"They were specifically trying to control and not do increases," Mujica said. "That's not what we're trying to do here."

One difference is that the Cuomo administration's proposal is statewide, not just for the Adirondacks.

Also, Mujica said local governments would get at least as much money from the state as they get now under the Cuomo proposal, perhaps even a little more since sometimes tax payments go up less than the tax cap.

"It should be a positive for them," he said.

He didn't mention, however, that the PILOT increase would be capped at 2 percent, whereas current property taxes can go up more than that.

This 2 percent cap falls short of the state's own projected increases for its property taxes. A table on page 116 of the fiscal year 2019 Executive Budget Financial Plan shows that in 2018, the state anticipates $258 million in PILOT and public land tax payments on all its lands, not just those within the Adirondack Blue Line. For 2019, the state anticipates a 1.9 percent increase to $263 million, but from 2019 to 2020 the projected payment would increase 2.3 percent. In 2021 and 2022, the state expects increases of 2.2 percent.

The value of Forest Preserve land generally doesn't change much year to year, since the state Constitution prevents it from being sold, logged or developed, but Mujica said state parcels elsewhere, such as in New York City, can change more in value.

Nevertheless, he said the measure wouldn't recoup any money from local governments.

"If you look at how we score things, we score zero savings associated with this," Mujica said. It would only save money through administrative efficiency, he said.

In the Adirondacks, town assessors appraise the state Forest Preserve, and state staff follow up with the equalization process. In much of New York, Mujica said staff from the state Department of Taxation and Finance do the appraisals.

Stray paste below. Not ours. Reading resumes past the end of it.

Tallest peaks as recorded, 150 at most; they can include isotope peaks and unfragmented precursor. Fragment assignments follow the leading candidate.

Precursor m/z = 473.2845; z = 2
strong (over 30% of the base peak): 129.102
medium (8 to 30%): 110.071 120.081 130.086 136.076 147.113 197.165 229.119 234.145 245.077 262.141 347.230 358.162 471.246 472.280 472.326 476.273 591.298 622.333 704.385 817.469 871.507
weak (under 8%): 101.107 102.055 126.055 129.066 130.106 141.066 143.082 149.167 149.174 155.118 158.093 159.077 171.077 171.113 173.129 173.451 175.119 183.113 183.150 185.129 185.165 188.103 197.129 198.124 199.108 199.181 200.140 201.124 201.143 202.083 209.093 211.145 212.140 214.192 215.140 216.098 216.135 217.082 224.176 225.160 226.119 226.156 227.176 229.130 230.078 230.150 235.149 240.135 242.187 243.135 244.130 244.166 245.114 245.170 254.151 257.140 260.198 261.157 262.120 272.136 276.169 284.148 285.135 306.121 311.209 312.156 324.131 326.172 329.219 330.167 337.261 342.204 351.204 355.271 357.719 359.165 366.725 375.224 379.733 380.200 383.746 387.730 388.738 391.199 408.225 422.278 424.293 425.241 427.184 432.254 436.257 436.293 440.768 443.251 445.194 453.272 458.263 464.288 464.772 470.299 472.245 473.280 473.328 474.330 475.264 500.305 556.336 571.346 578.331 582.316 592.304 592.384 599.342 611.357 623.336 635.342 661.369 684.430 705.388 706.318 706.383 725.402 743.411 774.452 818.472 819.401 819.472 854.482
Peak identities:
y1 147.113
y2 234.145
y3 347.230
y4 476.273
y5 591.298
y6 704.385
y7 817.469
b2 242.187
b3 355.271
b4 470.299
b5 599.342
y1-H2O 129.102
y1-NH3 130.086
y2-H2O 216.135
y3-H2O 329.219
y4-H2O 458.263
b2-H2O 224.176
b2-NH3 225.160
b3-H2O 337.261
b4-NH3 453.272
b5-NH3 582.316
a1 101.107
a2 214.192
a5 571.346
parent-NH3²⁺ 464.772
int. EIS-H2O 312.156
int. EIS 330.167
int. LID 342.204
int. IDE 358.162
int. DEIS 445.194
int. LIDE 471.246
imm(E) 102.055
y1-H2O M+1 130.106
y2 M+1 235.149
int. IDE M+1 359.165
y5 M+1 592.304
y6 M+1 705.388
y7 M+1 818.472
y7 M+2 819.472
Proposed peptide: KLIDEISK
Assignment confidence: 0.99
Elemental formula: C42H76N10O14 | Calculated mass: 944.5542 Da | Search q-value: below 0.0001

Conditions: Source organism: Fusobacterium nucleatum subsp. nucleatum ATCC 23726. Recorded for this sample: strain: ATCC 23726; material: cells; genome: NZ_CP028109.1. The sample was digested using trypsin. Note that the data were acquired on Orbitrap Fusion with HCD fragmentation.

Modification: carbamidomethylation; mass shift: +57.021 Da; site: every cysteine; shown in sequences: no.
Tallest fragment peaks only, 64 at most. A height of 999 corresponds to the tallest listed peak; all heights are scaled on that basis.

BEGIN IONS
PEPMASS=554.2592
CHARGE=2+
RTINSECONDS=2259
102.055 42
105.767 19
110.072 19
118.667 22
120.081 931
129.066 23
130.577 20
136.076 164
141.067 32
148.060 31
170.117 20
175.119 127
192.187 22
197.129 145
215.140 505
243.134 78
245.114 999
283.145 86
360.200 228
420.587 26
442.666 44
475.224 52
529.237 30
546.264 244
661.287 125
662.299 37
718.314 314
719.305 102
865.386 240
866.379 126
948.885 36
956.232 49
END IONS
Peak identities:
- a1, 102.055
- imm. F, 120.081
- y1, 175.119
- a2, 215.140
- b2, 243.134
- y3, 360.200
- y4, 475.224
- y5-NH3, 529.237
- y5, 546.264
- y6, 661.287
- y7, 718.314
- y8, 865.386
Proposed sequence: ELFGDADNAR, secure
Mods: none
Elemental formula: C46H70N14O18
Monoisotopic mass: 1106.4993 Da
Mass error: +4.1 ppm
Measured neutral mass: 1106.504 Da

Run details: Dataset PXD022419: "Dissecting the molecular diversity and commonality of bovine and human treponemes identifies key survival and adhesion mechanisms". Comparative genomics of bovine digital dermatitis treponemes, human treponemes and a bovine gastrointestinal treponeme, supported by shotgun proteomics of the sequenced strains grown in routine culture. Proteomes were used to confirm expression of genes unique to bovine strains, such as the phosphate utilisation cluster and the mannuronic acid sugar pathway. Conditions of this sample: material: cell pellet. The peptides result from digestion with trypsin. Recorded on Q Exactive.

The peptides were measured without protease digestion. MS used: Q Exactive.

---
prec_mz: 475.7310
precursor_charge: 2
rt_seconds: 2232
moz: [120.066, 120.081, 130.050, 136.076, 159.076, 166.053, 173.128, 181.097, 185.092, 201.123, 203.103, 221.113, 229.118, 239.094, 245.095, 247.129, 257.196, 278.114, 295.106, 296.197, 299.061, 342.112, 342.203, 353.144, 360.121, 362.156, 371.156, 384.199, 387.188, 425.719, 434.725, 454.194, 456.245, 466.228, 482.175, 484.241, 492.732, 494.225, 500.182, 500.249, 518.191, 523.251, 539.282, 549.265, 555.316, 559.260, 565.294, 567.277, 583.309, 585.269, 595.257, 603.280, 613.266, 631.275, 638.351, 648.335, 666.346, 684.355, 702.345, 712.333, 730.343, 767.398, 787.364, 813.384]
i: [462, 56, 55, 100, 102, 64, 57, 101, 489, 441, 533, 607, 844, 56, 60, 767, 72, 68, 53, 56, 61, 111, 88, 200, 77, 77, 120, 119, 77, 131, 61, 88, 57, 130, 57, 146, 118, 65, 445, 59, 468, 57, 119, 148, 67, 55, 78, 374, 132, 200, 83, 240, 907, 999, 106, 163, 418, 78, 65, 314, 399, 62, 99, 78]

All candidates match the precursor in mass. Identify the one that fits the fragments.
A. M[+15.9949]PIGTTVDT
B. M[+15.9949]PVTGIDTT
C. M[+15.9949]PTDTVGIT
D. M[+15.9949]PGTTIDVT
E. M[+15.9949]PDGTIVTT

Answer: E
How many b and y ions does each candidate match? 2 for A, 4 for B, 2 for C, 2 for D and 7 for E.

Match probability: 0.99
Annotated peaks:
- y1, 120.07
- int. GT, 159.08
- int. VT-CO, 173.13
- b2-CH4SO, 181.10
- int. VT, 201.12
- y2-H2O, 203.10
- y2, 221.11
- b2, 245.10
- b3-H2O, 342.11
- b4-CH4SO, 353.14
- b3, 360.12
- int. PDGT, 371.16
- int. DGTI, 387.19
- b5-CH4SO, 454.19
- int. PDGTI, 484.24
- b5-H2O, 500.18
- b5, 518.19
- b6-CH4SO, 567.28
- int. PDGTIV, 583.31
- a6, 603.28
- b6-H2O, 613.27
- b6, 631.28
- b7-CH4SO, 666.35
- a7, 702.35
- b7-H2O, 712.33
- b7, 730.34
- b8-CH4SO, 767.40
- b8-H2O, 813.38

Also, he said, "We thought it was better for local governments to know with certainty each year" how much money they would get from the state.

Fred Monroe, executive director of the Adirondack Park Local Government Review Board, said the proposal does not account for big changes in land value.

"If the value of a town goes up, say, by 20 percent, and this PILOT is capped at 2 percent, then obviously the community has to still raise the same amount of money, so it's shifting the tax burden from the state to the other taxpayers in the town," Monroe said.

He said that as supervisor of the town of Chester, he saw the municipality's total property value triple from $250 million to $750 million in 24 years.

"It would increase efficiency, but it would also increase unfairness," Monroe said of the proposal. "If you wanted an efficient government, the most efficient government is a dictatorship, but that's not necessarily the best government."

New York Real Property Tax Law says, "State lands subject to taxation shall be valued as if privately owned." In the Adirondack Park, "The total taxable assessed valuation of those state-owned wild or forest lands shall not be reduced."

A single word could change that, however - "notwithstanding." A budget is a law, and if this change is passed "notwithstanding" other laws, it would trump them.

In Woodworth's letter to Cuomo, the Mountain Club leader wrote, "Governor, you have made great progress in gaining the confidence and support of local government leaders to accepting [and] even supporting the purchase of public lands as an economic benefit to their towns and counties. This very ill-considered proposal by Tax and Finance and the Division of Budget represents a great threat to all that you have accomplished."

Mujica said that "If there are ways to revise this proposal to avoid unintended consequences," the Cuomo administration might be open to them during budget negotiations with the state legislature.